By Veturi Srivatsa, IANS,
New Delhi: Lalit Modi, the suspended chairman and commissioner of the Indian Premier League (IPL), is filing a defamation suit against Giles Clarke, chairman of the England and Wales Cricket Board (ECB), for making an “unfounded charge” that he was behind a planned unofficial Twenty20 league in England.
Modi said Saturday that he was appalled at Clarke’s “preposterous allegation”.
“How could I go with a proposition like the one Clarke credits me with when I was the person who was opposed to Indian Cricket League (ICL), Arab League and US League,” Modi told IANS.
“When I insist that all players should get a clearance from their respective boards to play in the IPL, could I do anything going behind the ECB’s back?”
Asked if he sees a conspiracy to discredit him, Modi said he would not like to speculate since everything is in the public domain and people can judge themselves.
Modi said he need not defend himself by reacting to a baseless charge when his (Clarke’s) own counties have come out with the truth.
Modi said he would deal with the Indian cricket board’s showcause notice after finalising the replies to the charges levelled in the first chargesheet. Monday is the deadline for submitting the reply.
Clarke is also facing a possible legal action from sports marketing giant IMG for dragging its name into the controversy.
The event management company clarified that it only facilitated the meeting at the request of the counties and it was only to discuss the challenges faced by English cricket and the commercial prospects of a tournament in the shortest format of the game.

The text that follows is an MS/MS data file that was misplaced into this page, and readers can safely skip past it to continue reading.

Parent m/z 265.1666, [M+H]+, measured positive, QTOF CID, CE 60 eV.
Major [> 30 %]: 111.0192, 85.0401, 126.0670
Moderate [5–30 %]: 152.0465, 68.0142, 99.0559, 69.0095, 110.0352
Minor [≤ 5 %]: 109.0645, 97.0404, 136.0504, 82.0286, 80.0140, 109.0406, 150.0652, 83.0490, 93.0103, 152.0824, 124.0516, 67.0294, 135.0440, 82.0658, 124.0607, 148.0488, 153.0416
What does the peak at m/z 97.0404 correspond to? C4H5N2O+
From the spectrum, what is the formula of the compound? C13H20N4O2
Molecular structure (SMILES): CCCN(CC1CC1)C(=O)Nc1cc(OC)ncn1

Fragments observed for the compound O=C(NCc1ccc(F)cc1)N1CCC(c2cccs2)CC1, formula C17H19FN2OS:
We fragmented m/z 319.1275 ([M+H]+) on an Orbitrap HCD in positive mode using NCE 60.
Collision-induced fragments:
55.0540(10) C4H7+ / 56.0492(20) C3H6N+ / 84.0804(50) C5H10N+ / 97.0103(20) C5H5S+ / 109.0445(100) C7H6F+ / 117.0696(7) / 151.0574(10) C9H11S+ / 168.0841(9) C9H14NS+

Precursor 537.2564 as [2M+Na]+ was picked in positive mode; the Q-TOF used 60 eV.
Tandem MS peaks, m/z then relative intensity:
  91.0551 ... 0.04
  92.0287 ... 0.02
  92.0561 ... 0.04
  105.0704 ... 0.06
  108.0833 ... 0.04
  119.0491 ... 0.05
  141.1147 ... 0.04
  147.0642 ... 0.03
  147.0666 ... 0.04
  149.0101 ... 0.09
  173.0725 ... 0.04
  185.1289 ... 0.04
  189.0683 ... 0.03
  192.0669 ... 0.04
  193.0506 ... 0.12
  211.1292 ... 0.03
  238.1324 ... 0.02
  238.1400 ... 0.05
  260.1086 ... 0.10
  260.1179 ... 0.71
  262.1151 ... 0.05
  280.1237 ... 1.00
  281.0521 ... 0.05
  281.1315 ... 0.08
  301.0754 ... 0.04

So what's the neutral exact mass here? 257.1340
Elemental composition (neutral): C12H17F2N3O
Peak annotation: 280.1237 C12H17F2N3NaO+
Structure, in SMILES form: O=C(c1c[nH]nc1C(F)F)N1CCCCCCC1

Clarke Thursday sent an email to the Board of Control for Cricket in India (BCCI) stating that Modi and three English County officials had a meeting going over ECB’s head.
Basing on the email that said officials of Yorkshire, Lancashire and Warwickshire met Modi in New Delhi in March, Indian board secretary N. Srinivasan, a known baiter of the suspended IPL chief, shot off a showcause notice to him.
It is alleged that Modi proposed to the counties that the eight IPL franchises would support financially the teams to kick off a league in England similar to India’s cricket showpiece.
Clarke’s strongly-worded email to the BCCI accused Modi of planning “to destroy world cricket’s structure and especially that in England, and create a new rebel league”.
The Indian board quickly issued the showcause notice, referring to Modi’s March 31 meeting with the representatives of English counties.
“You have allegedly discussed this as a commercial proposition… and also set out that IPL would guarantee each county a minimum of $3-5 million per annum plus a staging fee of $1.5 million if the counties supported this idea,” the notice charged Modi.
“You have allegedly offered a structured deal, by which the returns would be shared 80:20 between the franchises and the counties, a player model based on the IPL model and offered inducement to gather the rest of the county members to support your ideas and goad them to overpower their own governing bodies.
“You have allegedly planted a seed of thought of players’ revolt if the governing bodies of respective cricket boards do not allow them to participate in this extended version of IPL,” the notice said.
Clarke also took exception to IMG using its good offices in arranging the meeting.
“We also wish to take action against IMG for promoting this along with Modi and to seek their banning from world cricket,” the email said.
It went on to state that the ECB would like to forge a new relationship with the BCCI minus Modi.
“Your help and support in eradicating this threat and dealing with the miscreants will be greatly appreciated. The ECB believes (that) under your leadership the BCCI/ECB relationship has become very strong.”